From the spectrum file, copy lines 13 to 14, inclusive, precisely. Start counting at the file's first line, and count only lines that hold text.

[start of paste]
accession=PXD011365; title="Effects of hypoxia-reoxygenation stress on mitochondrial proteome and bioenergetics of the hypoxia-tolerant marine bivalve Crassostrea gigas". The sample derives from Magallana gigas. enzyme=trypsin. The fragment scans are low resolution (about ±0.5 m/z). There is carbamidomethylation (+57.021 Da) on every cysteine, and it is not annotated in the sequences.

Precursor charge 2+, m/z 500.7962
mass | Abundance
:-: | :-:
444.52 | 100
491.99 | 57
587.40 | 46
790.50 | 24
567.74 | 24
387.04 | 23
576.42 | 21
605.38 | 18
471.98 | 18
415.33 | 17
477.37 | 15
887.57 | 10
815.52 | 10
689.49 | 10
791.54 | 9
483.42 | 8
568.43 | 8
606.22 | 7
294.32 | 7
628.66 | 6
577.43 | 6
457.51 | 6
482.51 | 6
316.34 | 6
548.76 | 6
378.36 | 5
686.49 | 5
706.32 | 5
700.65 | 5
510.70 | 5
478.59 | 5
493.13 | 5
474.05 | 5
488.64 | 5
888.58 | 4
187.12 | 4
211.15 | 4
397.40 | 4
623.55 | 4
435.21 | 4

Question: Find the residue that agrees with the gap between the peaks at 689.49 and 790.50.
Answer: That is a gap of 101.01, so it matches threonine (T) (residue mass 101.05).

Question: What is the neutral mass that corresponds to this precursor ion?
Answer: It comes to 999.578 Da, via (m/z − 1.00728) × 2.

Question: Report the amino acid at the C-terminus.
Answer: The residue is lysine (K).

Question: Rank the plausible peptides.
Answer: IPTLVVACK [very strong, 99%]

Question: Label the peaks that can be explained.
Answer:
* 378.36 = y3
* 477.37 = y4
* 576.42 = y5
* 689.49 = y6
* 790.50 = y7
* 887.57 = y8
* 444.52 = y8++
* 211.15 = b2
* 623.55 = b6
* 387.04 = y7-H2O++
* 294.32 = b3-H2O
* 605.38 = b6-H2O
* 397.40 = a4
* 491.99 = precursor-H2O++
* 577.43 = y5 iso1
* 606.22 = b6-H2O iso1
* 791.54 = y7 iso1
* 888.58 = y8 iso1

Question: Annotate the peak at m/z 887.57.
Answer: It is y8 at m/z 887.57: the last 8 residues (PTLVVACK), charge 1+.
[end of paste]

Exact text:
471.98 | 18
415.33 | 17